Frank van der Salm (1964)
The sky, the horizon and the quintessential Holland light have proved to be an inexhaustible source of inspiration for painters (and later, photographers) since the Dutch Golden Age. New digital technologies have inspired photographers like Frank van der Salm to revisit the classical genre. Van der Salm uses a special camera that allows him to set the lens surface and the film surface independently of each other. Experimenting with the various applications of this technique, he has produced photographs in which the extreme focus depth produces a curious, otherworldly effect. In one of the first photos using this technique, an aerial view of a Swiss alpine valley, the very unconventional mix of the in-focus and out-of-focus seems to change the scale of the entire image, so that the life-size actual valley suddenly seems reduced to the size of the scenery of a model train set.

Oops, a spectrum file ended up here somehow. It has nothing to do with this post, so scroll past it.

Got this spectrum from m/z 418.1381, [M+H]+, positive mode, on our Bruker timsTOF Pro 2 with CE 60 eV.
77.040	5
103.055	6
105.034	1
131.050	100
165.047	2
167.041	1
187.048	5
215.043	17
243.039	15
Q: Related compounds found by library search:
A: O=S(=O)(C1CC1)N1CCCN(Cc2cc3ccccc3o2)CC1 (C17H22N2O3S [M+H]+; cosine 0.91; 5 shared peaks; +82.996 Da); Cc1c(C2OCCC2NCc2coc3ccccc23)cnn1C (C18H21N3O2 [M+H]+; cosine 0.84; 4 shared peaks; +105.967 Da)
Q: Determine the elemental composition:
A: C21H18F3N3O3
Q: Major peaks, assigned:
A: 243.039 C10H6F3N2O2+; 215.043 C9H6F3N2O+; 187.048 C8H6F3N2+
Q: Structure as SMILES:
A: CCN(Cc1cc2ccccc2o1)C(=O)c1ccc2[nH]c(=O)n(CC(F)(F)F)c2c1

Van der Salm brings his lens to bear not only on landscapes, but also urban subjects, photographing tower blocks and neighbourhoods. Is what we see reality or optical illusion? Van der Salm is careful to avoid the technique becoming a gimmick. He feels that the technique must serve the image, rather than vice versa. 'Art does not depend on the medium. You know you have done good work when you can look at it and think, "That's it." That's what it's all about.'*
* M. Van der Laan, ‘Op het grensgebied van orde en chaos’, TU delta, 14.01.1999